However, I have always been a long-ball player and have seen/read enough to know that in most case, once there's a market, there's usually always a market, although it may vary in size over time.  Art, as you know, is very much like that. When I was younger, Norman Rockwell was considered something of a square, bourgeois illustrator.  I walked into a gallery and saw a canvas of his selling for US$20,000 or so.  That same piece sells in the very high six figures today.

Also, as a note, the paper on which collectible serigraphs were printed are very high quality.  You can bet on that, because at least the Wasserman productions were a reflection of Jeff Wasserman's steadfast commitment to ethics and quality.  As one of the last survivors of the Nagel era, Jeff remains a solid guy, true to his word and his craft.  So I have no issues with the papers -- or inks -- he used.  Somper was another story entirely.  If there were anyone who would cut corners, it would likely be him, but the only piece I own of his seems to be bearing up well.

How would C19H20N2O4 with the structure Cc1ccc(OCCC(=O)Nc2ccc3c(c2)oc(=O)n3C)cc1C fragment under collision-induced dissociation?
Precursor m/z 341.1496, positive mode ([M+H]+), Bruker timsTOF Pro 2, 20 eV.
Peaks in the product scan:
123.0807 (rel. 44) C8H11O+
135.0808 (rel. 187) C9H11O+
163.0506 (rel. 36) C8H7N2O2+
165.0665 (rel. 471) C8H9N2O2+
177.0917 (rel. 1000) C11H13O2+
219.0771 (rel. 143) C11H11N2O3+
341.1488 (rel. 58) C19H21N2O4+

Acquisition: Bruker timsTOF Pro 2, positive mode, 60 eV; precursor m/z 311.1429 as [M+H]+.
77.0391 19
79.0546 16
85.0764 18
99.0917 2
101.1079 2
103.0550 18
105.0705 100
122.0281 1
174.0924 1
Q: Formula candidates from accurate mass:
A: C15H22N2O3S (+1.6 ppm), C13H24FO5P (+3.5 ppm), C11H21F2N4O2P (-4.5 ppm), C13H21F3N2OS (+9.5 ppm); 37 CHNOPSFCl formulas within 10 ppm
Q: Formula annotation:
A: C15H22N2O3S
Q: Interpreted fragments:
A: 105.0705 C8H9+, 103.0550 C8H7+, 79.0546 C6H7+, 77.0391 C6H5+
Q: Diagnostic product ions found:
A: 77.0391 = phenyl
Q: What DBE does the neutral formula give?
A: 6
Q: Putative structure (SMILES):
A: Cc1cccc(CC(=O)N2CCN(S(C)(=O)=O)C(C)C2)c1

Rob Frankel
TheArtistWhoLovedWomen.com



--
Monica Moynihan Perkal 
Realtor, Top Producing Luxury Agent
Pinnacle Estate Properties, Inc.
24025 Park Sorrento, #110 
Calabasas, CA 91302
(310) 429-2255 I DRE #01366039
"I Can Move Mountains..."

Confidentiality Notice: The contents of this electronic transmission including any attached documents may contain confidential and/or privileged information and/or legal work product protected by the Electronic Communications Privacy Act. This electronic transmission is solely for the use of the intended recipient(s). Unauthorized interception, review, use, disclosure, copying, distribution or dissemination of the information is prohibited and may violate applicable laws. If you have received this transmission in error, please notify the sender immediately by reply email or phone and then immediately delete this message. Thank you.


Manuel Rodriguez